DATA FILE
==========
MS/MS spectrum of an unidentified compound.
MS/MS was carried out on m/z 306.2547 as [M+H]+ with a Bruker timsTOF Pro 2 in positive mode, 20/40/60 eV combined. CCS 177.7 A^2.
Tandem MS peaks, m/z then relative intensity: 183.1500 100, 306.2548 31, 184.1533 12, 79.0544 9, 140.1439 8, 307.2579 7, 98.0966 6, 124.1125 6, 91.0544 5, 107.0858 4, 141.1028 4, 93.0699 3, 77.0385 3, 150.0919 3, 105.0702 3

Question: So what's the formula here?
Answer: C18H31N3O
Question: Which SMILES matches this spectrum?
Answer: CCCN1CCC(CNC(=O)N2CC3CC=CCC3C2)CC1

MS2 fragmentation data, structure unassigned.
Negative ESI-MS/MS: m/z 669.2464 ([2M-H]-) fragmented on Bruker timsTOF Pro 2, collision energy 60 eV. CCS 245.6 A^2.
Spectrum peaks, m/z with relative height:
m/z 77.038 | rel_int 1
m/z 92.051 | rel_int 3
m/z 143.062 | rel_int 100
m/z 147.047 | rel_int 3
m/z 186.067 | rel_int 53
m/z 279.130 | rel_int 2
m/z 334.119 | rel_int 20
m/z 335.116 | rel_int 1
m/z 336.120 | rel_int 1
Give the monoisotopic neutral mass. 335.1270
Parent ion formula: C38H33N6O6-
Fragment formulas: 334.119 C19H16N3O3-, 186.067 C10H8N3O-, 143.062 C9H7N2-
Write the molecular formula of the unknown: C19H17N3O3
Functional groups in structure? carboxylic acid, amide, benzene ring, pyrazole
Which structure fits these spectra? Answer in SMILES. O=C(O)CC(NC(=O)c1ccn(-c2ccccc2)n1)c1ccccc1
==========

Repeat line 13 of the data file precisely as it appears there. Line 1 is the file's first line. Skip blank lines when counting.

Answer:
m/z 143.062 | rel_int 100